I am not pleased with this book at all. I was excited to read it because it looked fascinating and I have always had an interest in 19th-century Ameri...moreI am not pleased with this book at all. I was excited to read it because it looked fascinating and I have always had an interest in 19th-century American history. In fact, this is my field of study currently (I'm majoring in history and soon to graduate.) So, with my perspective of having learned and read much about this period and about white westward expansion during this period and earlier, I was truly shocked by some of the innaccuracies and inflammatory, racist assertions that are all over this piece of writing. S.C. Gwynne has written a piece of trash that could be mistaken for turn-of-the-century sensationalist journalism, and if I didn't know better and remember that I picked this up at a modern-day bookstore, I would think someone like Frederick Jackson Turner had written this. It explores Comnache history from a purely white, expansionist point of view, and implies that the white Texan settlers were taking Indian lands from pure naivete, and only planned to peacefully settle with their families, and had no intent of robbing the Comanches of their territories. Furthermore, this book uses very heavy-handed and offensive language to discuss Comanche people and their culture. I mean, using words like "primitive" and "Stone Age barbarians" is NOT an acceptable way to discuss Native people, EVER. I thought well-read, educated Americans knew this by now, but reading reviews of this book that praise Gwynne for his accuracy and straightforwardness has shown me otherwise.
Gwynne is not straightforward or balanced in his writing, he is racist and Eurocentric. He also forgets that the Comanche tribe was completely distinct from other Native tribes, and sweeps them all under his "barbarian" category that he has made up. For example, he makes a comment about Native languages being primitive- how would he know that? He doesn't speak any, and probably doesn't even know about the extensive variety of Native languages still spoken to this day, nor knows of their characteristics. He seems entirely unaware of the distinct cultures and histories of the Plains tribes especially, and lumps them all into one entity. I am just shocked that someone who is apparently so well-educated and well-read could be so ignorant.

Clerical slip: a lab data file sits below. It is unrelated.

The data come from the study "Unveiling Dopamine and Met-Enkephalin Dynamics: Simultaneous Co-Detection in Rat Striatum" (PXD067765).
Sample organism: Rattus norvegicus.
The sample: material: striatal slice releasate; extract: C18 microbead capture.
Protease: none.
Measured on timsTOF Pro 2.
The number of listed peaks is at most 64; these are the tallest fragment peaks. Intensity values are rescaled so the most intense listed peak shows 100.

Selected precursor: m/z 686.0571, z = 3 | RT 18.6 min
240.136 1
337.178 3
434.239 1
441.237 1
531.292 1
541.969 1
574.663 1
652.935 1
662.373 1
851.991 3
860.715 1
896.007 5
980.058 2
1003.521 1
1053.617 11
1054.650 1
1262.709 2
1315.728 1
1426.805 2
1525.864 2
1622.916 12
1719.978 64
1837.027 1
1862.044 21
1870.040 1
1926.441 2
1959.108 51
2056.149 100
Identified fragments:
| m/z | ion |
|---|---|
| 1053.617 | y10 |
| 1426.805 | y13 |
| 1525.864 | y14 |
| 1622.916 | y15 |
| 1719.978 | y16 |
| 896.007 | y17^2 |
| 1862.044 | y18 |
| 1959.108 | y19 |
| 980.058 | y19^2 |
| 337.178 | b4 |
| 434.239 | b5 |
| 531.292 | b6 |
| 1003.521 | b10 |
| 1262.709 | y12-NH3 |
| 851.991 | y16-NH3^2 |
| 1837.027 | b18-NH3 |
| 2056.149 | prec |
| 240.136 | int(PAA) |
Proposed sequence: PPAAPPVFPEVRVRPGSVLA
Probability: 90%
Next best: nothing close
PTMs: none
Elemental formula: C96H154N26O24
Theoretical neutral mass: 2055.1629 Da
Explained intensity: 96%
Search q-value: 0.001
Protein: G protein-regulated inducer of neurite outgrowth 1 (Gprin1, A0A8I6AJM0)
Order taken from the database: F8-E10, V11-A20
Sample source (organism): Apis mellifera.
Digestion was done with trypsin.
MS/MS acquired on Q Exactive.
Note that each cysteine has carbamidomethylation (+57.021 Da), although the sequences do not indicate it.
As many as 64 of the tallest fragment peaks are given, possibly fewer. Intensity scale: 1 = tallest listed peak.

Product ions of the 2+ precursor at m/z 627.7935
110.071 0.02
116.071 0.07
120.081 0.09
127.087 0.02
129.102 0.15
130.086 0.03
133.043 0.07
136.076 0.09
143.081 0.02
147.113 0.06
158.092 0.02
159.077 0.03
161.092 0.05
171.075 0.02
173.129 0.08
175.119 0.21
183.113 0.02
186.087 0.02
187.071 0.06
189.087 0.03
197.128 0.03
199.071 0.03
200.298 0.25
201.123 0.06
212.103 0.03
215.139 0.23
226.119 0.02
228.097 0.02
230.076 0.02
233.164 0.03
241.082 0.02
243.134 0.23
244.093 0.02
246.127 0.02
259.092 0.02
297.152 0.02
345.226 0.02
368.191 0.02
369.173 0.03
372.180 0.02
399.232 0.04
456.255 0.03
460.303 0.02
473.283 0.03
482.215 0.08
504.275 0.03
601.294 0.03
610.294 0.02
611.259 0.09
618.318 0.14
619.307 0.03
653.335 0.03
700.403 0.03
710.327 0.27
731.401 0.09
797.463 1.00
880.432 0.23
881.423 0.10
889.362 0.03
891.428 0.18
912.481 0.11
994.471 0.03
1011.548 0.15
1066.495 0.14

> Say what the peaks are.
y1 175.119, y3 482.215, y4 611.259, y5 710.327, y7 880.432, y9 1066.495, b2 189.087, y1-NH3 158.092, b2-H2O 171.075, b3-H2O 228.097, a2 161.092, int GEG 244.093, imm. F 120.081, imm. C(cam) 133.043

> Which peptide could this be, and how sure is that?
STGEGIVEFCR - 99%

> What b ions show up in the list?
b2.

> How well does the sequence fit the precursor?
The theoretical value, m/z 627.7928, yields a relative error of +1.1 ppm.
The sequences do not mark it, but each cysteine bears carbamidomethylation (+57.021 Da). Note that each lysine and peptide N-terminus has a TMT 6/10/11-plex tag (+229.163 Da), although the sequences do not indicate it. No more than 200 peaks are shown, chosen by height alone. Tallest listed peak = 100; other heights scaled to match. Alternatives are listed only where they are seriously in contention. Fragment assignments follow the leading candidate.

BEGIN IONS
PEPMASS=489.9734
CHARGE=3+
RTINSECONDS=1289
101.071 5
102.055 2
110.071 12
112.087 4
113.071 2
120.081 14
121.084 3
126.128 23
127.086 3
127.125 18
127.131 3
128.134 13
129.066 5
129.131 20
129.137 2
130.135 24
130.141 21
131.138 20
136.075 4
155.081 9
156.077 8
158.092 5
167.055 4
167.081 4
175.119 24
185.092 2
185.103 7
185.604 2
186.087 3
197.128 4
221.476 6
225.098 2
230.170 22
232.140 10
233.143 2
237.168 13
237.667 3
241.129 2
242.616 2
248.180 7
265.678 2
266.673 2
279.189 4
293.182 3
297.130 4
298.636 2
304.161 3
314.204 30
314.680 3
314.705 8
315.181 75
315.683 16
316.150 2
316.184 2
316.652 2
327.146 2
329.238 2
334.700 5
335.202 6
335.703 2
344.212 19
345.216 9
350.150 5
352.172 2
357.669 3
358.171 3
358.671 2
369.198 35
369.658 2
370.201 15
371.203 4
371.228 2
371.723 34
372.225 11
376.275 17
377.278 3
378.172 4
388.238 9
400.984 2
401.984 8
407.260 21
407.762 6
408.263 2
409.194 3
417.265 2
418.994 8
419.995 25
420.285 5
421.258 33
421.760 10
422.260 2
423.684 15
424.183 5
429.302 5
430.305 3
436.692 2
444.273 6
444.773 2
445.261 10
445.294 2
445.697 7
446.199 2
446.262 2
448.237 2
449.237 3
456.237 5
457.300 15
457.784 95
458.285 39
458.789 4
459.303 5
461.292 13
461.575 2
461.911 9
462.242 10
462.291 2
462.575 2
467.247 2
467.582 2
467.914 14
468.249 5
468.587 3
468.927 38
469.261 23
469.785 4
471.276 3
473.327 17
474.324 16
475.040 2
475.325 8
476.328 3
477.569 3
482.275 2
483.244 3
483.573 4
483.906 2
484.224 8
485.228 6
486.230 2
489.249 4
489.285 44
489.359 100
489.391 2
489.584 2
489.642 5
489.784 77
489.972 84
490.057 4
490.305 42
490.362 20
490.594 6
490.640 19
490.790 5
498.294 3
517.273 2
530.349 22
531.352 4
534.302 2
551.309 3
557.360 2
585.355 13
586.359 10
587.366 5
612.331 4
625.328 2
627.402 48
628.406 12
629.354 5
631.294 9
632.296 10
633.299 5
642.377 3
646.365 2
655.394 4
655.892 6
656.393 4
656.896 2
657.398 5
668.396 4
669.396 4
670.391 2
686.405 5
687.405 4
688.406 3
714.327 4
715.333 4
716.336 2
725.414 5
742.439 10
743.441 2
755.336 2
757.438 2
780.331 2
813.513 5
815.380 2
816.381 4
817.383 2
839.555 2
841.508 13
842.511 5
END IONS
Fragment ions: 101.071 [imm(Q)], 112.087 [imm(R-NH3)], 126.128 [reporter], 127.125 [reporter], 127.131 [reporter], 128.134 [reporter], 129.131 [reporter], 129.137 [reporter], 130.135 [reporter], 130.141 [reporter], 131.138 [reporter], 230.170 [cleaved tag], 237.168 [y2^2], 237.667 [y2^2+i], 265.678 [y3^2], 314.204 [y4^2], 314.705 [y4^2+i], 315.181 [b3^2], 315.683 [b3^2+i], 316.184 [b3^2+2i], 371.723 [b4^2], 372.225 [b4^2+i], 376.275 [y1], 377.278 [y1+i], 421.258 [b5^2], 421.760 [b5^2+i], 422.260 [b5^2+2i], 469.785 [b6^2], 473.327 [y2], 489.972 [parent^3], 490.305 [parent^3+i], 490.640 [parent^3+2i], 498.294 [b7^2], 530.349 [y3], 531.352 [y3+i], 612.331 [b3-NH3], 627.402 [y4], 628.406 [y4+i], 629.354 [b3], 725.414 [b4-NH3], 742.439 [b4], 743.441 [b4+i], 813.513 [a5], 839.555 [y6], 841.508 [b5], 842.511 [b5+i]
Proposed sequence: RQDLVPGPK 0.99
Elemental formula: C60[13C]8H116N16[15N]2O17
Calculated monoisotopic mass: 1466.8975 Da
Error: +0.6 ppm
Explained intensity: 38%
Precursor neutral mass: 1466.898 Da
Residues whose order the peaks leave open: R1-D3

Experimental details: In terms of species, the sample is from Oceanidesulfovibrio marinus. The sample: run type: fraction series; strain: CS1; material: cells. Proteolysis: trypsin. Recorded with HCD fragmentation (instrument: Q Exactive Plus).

I think Gwynne's failure is due to the fact that he uses absolutely no Native primary sources. All of his sources are from the white perspective. It is fine to represent that side of things, but you must balance that with the other perpspective. This is a classic "history written by the victor" narrative. The silence of Comanche people in this book which claims to be all about them is deafening.
Also, I would warn that the book is harrowing to read. It illuminates the tragic and incredibly brutal violence that was inflicted by both sides of the conflict in the Texas territory. But again, Gwynne's writing always makes the white-inflicted violence seem to have reasoning behind it, and the Comanche violence always appears to be due to their aggressive, bloodthirsty natures and unprovoked. Somehow I doubt this is the unbiased reality. Again, Comanche perspective is desperately needed here. I don't deny that Comanches could have been responsible for atrocities against white settlers, but Gwynne never puts those atrocities into perspective, and he doesn't judge white settlers and their actions the same way.
This just underscores the need for a more complete telling of Native history, and bringing Native perspectives into the narrative of our history in America. The fact that SO MANY have read this book and find little to no problems with it shows me that most of us are very ignorant and have only viewed American history from one lens. (less)